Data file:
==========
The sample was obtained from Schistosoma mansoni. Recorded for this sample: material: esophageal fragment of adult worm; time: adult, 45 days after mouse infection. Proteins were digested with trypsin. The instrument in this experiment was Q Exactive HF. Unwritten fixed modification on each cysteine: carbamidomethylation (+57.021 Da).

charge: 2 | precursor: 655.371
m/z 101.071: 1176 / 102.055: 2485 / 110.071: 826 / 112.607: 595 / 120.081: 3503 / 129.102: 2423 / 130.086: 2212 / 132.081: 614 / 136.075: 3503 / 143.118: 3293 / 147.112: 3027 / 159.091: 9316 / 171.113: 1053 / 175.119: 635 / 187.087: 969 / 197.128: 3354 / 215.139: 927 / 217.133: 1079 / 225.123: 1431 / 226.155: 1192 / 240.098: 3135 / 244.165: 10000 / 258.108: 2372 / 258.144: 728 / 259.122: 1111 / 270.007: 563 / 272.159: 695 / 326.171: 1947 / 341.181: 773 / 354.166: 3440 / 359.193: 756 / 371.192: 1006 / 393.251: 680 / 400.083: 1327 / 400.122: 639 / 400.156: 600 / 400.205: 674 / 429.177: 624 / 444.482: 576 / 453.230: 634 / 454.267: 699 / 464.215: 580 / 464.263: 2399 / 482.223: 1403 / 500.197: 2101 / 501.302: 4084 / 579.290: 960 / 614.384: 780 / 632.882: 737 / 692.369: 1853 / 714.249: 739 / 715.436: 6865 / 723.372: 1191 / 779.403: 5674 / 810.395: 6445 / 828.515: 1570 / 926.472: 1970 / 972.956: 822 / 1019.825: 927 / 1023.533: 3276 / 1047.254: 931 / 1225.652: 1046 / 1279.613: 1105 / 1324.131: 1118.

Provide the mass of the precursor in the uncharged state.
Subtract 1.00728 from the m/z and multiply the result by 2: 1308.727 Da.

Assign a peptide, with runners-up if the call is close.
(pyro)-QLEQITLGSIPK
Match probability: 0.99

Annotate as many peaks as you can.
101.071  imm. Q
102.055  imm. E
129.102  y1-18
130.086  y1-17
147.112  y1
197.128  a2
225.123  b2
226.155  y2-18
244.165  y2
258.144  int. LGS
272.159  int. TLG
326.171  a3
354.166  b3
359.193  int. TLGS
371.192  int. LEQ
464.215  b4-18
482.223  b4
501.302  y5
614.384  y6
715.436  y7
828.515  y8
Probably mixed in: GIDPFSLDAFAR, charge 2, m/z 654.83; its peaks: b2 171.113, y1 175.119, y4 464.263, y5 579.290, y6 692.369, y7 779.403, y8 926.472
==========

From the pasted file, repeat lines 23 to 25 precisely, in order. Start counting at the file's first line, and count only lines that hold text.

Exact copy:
359.193  int. TLGS
371.192  int. LEQ
464.215  b4-18